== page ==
This middle territory, this in-progress state, is hard to describe. When, by way of contrast, Ajay Naidu snares the part of Nazeer, the Indian convenience store owner, in Richard Linklater’s film of Eric Bogosian’s SubUrbia, he has names to relate and details—of rehearsing in L.A.’s Chateau Marmont, for example, a swanky old hotel where John Belushi died. This big break is followed by another—an episode of HBO’s Subway Stories, produced by Jonathan Demme and Rosie Perez and costarring (with Ajay) Danny Hoch and Sarita Choudhury. A single dramatic event, that of landing a movie, gives way to a story of momentum, a young career on a roll. Days later, that story gains power when an Italian director hires Ajay for the leading role in a third movie, Once We Were Strangers, about a young Indian man who, having immigrated to America at the age of eight, faces an arranged marriage with a woman from his homeland.
But consider Chandler’s story. Without defining events, like Ajay’s string of jobs, a year that may turn out to be pivotal can look positively uneventful. The defining peculiarity of the actor’s life arises from this disjunction: between the randomly reinforced rhythms of theatre employment—auditions, no auditions, callbacks, offers, contracts, dry spells, got-its and lost-its—and the slower, steadier pulse of ordinary days.
After a pleasant, horizon-expanding few months at the Actors Theatre of Louisville, James Farmer returns to half-a-year of daily life. He makes ends barely meet by waiting tables at the rooftop restaurant in Bryant Park and tending bar in Brooklyn Heights at the Montague Street Saloon. He does some showcase acting and a couple of readings with friends. He obsesses over little details from auditions or things his agent says to him on the phone. He starts to feel “kinda crazy,” just hanging on to himself. Then, for the first time in several years, Tracy—his wife of nearly a year, finished with her own graduate program—comes to town to stay. Now they have to learn to be together.
All this takes time, and it unravels in a distinctly undramatic fashion. “I’m trying to be happy with what I have,” James explains. “Things are going okay, however slowly.” He’s starting to feel comfortable in New York and to accept more constant rejection—especially now that he’s being sent on more auditions—than he’s ever faced. He makes a Red Lobster commercial on Long Island and Fire Island—you know the kind, handsome folks walking around on docks carrying bushels of lobster on ice, “people having far too much fun.” When it goes national, he finally has some money in the bank, but nothing compared to the $100,000 he and Tracey owe on their school loans.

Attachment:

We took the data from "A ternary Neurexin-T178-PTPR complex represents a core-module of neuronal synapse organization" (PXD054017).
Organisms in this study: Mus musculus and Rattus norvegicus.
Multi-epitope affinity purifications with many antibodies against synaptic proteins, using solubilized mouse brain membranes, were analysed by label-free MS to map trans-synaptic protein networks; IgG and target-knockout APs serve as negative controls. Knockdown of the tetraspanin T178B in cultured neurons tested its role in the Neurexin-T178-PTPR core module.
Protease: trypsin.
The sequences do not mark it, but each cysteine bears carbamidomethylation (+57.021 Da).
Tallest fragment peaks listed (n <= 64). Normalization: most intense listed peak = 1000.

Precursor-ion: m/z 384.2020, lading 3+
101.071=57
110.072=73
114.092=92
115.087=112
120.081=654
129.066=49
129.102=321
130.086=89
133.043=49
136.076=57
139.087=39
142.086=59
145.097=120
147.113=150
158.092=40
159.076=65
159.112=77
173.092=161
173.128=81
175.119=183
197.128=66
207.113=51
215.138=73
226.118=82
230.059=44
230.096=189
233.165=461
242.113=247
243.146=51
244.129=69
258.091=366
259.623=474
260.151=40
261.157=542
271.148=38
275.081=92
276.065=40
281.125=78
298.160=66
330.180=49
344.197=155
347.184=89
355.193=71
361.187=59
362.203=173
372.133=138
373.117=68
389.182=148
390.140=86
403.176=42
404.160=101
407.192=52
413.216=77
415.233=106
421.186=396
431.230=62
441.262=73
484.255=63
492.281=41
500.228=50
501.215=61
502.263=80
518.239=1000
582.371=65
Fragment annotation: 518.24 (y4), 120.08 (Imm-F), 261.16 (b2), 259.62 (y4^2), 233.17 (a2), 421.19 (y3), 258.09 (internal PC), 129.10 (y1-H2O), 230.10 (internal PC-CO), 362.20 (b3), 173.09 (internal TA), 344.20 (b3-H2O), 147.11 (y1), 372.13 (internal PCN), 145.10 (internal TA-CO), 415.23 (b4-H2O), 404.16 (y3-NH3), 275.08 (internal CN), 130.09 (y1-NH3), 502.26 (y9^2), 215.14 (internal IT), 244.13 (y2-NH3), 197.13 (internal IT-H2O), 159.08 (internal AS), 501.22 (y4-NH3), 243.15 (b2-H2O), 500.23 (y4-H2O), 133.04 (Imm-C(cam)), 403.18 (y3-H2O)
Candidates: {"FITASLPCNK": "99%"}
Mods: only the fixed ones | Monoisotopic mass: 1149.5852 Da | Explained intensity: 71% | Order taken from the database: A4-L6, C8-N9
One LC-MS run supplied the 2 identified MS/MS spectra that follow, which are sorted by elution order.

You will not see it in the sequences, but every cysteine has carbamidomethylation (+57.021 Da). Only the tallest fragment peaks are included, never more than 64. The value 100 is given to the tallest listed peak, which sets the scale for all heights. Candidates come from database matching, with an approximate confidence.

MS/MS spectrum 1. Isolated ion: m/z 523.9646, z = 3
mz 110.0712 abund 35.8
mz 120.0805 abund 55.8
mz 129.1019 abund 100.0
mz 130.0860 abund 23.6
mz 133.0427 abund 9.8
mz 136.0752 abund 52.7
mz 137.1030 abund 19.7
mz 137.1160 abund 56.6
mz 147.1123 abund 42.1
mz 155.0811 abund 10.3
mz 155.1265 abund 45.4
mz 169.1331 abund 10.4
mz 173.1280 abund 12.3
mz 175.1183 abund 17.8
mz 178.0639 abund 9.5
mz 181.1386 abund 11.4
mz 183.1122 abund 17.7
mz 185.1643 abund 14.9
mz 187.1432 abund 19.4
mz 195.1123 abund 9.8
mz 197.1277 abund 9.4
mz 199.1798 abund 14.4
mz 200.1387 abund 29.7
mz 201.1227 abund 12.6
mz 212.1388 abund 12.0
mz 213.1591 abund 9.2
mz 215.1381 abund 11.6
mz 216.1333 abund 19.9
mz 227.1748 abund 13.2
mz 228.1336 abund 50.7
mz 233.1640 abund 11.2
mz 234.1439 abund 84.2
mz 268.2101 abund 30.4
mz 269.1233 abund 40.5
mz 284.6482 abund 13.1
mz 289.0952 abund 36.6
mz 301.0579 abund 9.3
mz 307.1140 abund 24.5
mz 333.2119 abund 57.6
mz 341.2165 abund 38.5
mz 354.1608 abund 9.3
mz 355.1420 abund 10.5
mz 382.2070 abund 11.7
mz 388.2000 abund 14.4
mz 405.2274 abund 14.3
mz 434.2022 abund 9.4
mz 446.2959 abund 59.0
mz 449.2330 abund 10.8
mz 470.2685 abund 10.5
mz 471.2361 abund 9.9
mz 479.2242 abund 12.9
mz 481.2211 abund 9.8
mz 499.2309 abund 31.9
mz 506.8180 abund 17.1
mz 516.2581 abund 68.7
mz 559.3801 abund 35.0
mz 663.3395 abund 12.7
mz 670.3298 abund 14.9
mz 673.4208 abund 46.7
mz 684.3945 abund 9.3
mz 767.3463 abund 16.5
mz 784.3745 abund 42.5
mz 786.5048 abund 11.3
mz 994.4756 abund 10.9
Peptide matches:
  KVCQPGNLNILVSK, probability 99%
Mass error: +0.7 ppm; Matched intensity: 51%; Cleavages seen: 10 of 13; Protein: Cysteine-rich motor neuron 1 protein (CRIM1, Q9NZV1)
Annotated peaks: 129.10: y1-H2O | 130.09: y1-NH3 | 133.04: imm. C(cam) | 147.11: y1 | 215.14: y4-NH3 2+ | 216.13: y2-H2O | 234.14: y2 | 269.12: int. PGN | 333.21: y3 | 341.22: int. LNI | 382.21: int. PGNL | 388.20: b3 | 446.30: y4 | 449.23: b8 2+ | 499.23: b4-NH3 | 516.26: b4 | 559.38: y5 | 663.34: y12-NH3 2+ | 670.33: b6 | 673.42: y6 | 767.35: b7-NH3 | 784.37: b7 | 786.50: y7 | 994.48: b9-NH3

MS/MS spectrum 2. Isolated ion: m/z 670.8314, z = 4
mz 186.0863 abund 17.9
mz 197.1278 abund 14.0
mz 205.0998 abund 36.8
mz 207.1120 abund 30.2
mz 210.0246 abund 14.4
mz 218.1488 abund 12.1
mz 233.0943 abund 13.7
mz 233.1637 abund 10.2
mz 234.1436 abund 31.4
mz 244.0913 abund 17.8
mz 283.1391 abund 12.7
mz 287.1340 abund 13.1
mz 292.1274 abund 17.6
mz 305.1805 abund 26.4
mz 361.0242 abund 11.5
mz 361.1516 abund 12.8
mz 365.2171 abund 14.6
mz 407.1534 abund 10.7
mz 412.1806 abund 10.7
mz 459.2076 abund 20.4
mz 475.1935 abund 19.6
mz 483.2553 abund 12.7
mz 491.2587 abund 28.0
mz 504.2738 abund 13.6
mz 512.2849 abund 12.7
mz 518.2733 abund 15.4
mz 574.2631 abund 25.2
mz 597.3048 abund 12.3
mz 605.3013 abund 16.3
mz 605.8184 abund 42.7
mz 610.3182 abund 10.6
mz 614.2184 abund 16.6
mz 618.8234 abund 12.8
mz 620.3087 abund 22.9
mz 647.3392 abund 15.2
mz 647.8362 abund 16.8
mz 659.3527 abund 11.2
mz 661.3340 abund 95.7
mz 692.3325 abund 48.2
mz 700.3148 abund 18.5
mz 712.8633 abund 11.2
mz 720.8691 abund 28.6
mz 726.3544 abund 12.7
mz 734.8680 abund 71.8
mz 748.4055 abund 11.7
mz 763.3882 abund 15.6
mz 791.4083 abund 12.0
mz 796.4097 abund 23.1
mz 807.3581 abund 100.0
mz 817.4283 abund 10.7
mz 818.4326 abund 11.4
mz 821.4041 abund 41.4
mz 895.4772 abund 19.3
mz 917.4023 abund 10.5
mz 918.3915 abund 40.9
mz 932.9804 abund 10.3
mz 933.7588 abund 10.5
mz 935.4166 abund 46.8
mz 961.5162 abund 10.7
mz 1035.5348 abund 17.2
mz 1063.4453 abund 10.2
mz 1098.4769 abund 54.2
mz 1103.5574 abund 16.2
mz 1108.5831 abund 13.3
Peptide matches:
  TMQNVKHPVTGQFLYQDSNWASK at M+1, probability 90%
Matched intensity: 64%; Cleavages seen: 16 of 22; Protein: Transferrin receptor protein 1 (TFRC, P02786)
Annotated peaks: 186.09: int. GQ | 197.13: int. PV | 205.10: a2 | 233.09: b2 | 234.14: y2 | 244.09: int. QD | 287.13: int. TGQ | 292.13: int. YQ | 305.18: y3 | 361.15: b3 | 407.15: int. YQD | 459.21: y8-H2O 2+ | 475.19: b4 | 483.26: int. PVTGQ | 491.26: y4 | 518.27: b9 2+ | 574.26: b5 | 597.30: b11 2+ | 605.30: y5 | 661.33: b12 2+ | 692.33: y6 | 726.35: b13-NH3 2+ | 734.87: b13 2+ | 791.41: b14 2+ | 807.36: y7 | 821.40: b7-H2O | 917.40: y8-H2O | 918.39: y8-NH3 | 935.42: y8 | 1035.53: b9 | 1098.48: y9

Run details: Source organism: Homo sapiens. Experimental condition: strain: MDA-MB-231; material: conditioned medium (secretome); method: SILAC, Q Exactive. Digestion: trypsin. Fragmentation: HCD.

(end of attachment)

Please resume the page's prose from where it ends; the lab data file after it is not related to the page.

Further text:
With the exception of his pared-down Shakespeare performances in city schools and at the Museum of Natural History, Tom Hughes accomplishes a lot more this year as a writer of books for young people and as a future father than as an actor. He goes on a sprinkling of auditions, many for Shakespeare plays, mostly for Horatio-types—supporting players with integrity. “I’m not the kind of guy who gets cast as Macbeth or Hamlet. I’m too even-keeled.” And he’s in it for the long haul, despite a lifestyle that contradicts almost every actor stereotype—homebody, husband, and devoted churchgoer. (His wife, Kristen, has already shelved the idea of acting and found a less flashy career, one she loves, as a teaching assistant at an Episcopal preschool.)
When his agent signs him for two more years he’s told, “If you can be patient with us, we can be patient with you.” He considers each part of himself in light of the whole: personally happy and professionally dissatisfied, ready to do more to take charge of his work, to be the “agent” of his own career. Worries about money—income, debt, and insurance—wear him out.
Every concern is swept aside, though, by one. And before long he’ll modem a message to my e-mail box. “Two days early, and not a moment too soon, Steven Thomas Hughes, with some assistance from his mother, a vacuum, a pair of forceps, and a platoon of medical personnel, emerged from a murky world of moist darkness into one of bright lights, cold air, and non-self-cleaning diapers…Date/Time of Birth: Friday, Nov. 8, 1996; 7:26 a.m.”
If the Institute of Advanced Theatre Training at Harvard’s class of 1995 had taken a poll, Kevin Waldron just might have been voted most likely to enter the clergy. Now, with neither pomp nor circumstance, he’s done it. His was a mail-order ordination, sent away for and bought with the sole purpose of performing Todd Peters‘s wedding ceremony. Kevin’s holy orders came in an envelope from the Universal Life Church in California, which has been anointing people by mail, the story goes, since the Vietnam era. At the time these postal priesthoods were especially popular among draft-eligible Hollywood actors looking to authenticate their conscientious objections to the war. If this subterfuge was a tactical hypocrisy, it was also an actorly one, since priests and actors are related at their roots. Performance springs from worship, and the rituals of worship emulate theatre. Like the clergy, many actors express a fundamental spiritualism that jars with our secular age. Kevin’s blessings will be on display on Saturday, the 26th of October, 1996 at 4:00 in the afternoon in San Diego, Calif., reception to follow.